• Initial state of body Asterix, denoted as \(\mathbf{x}_{0}\)
  • Radiation pressure coefficient (constant) of body Asterix, denoted as \(C_{r}\)
  • Drag coefficient (constant) of body Asterix, denoted as \(C_{D}\)
  • Both cosine and sine spherical harmonic gravity field coefficients of body Earth, at degree 2: \(\bar{C}_{2,0..2}\), denoted as \(\bar{S}_{2,1..2}\)

Similar to other models, we create objects of (derived classes of) EstimatableParameterSettings, and then call the createParametersToEstimate function to create the actual objects that are used internally in Tudat, in this case stored in an EstimatableParameterSet object.

The propagation of the variational equations solver is done by a dedicated object:

// Create simulation object and propagate dynamics.
SingleArcVariationalEquationsSolver< > variationalEquationsSimulator(
            bodyMap, integratorSettings, propagatorSettings, parametersToEstimate, true,
            std::shared_ptr< numerical_integrators::IntegratorSettings< double > >( ), false, true );

So, instead of using a SingleArcDynamicsSimulator object (which propagates only the state), we use SingleArcVariationalEquationsSolver object (which propagates both the state and the variational equations). Details on the input to the object are discussed on the page Performing Variational Equations Propagation. Using the above, the equations are immediately propagated upon creation of the object. Retrieving the output is done as:

std::map< double, Eigen::MatrixXd > stateTransitionResult =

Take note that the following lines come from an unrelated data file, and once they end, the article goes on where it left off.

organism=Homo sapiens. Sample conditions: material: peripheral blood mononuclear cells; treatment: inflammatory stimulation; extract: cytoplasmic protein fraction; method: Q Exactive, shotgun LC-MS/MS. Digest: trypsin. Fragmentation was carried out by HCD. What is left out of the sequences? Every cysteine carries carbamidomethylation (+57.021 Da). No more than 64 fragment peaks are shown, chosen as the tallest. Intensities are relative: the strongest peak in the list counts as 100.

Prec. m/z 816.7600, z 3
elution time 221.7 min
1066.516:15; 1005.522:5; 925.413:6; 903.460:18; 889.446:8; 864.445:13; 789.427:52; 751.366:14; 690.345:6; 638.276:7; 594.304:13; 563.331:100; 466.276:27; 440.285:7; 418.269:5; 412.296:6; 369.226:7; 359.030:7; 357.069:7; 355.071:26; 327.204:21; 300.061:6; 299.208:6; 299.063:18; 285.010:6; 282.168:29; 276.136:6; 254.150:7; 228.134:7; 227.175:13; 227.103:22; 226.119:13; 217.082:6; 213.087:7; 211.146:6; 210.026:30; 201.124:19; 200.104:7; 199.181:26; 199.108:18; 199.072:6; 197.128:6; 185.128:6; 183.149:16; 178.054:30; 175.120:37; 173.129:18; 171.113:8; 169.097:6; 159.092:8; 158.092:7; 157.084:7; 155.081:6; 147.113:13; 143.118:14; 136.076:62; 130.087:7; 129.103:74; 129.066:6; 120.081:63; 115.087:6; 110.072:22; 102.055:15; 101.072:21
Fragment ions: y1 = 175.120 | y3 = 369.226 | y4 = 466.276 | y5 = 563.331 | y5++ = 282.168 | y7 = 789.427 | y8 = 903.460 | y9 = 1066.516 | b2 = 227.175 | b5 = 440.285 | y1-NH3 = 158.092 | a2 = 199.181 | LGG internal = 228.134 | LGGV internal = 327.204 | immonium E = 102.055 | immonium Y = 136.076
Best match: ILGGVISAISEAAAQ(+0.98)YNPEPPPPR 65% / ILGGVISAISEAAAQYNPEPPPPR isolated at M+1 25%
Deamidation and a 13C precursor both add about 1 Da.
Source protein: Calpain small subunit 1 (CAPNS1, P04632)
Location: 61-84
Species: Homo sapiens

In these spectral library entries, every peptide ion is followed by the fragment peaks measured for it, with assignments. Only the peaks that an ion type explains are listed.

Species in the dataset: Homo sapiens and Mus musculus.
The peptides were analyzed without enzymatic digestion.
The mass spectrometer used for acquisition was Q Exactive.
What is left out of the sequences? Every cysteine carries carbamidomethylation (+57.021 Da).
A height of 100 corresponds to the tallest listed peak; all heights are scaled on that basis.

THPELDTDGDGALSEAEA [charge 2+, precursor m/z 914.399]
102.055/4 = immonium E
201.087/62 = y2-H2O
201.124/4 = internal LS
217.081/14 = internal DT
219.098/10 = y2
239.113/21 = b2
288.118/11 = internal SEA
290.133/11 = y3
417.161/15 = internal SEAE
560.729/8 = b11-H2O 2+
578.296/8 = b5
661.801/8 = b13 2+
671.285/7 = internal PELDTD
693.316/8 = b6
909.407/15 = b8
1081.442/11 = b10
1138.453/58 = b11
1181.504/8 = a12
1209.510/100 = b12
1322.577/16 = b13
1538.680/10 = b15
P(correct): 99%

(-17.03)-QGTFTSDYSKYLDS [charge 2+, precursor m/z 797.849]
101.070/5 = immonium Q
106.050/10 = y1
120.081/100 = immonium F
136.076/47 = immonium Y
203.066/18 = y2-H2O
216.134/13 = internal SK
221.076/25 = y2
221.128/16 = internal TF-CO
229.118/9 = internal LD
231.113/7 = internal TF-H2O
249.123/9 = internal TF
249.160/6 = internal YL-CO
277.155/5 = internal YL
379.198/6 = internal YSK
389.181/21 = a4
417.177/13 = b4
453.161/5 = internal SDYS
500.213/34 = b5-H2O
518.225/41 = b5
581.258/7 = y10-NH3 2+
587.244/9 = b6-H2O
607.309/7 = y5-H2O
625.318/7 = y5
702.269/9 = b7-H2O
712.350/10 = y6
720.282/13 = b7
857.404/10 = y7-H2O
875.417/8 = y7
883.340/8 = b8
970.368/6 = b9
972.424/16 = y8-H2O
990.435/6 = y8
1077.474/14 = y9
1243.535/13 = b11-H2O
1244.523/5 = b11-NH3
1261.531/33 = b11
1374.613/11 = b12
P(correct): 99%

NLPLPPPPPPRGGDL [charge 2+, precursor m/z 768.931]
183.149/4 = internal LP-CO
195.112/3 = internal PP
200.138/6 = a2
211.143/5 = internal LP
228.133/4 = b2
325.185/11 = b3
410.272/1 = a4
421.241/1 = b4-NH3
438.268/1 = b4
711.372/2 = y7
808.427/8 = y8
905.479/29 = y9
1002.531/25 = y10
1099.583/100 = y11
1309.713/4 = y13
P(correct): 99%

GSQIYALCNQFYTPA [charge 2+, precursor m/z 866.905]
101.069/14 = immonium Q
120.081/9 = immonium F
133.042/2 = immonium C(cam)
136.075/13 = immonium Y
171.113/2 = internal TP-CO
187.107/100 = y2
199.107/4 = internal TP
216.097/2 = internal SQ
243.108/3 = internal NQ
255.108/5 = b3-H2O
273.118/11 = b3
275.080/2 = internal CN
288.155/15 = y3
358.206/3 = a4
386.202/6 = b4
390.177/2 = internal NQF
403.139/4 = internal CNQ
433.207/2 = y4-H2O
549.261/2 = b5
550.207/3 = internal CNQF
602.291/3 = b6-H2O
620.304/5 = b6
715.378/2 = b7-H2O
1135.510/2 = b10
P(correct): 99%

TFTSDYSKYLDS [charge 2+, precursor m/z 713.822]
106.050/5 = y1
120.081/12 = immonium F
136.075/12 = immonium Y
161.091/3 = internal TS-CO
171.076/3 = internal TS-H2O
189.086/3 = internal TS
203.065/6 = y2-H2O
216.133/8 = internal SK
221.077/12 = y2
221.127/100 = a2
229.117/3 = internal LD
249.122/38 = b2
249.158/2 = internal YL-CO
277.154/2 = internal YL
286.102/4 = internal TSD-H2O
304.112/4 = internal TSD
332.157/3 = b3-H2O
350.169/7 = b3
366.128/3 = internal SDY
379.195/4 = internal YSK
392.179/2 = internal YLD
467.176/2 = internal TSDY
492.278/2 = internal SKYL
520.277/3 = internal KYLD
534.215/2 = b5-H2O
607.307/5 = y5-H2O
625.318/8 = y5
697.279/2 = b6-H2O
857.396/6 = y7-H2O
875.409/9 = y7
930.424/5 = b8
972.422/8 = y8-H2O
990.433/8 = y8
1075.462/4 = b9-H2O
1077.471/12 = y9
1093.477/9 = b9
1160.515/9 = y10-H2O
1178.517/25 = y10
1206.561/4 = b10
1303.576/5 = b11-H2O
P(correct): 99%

variationalEquationsSimulator.getNumericalVariationalEquationsSolution( ).at( 0 );
std::map< double, Eigen::MatrixXd > sensitivityResult =
        variationalEquationsSimulator.getNumericalVariationalEquationsSolution( ).at( 1 );
std::map< double, Eigen::VectorXd > integrationResult =
        variationalEquationsSimulator.getDynamicsSimulator( )->getEquationsOfMotionNumericalSolution( );

Warning

Propagation of variational equations (for translational motion) is only supported for propagated coordinates of size 6. For a description of the difference between conventional and propagated coordinates, see Propagator Settings: Conventional vs. Propagated Coordinates. On the same page (in Propagated Coordinates in Tudat) you can find a list of the available propagated coordinates and their respective sizes.

Finally, these maps are written to files, similarly to the previous examples and discussed in Input/Output. Note however, that the matrix entries of the first two maps in the above are spread out over a single row in the output file. The concatenation of the matrix entries is done row by row.

Below, a plot is given of the entries of the state transition matrix as a function of time. The current state entry is indicated by line style, the initial state entry by color.

../../_images/variationalEquationsExample.png

Tip

Open the figure in a new tab for more detail.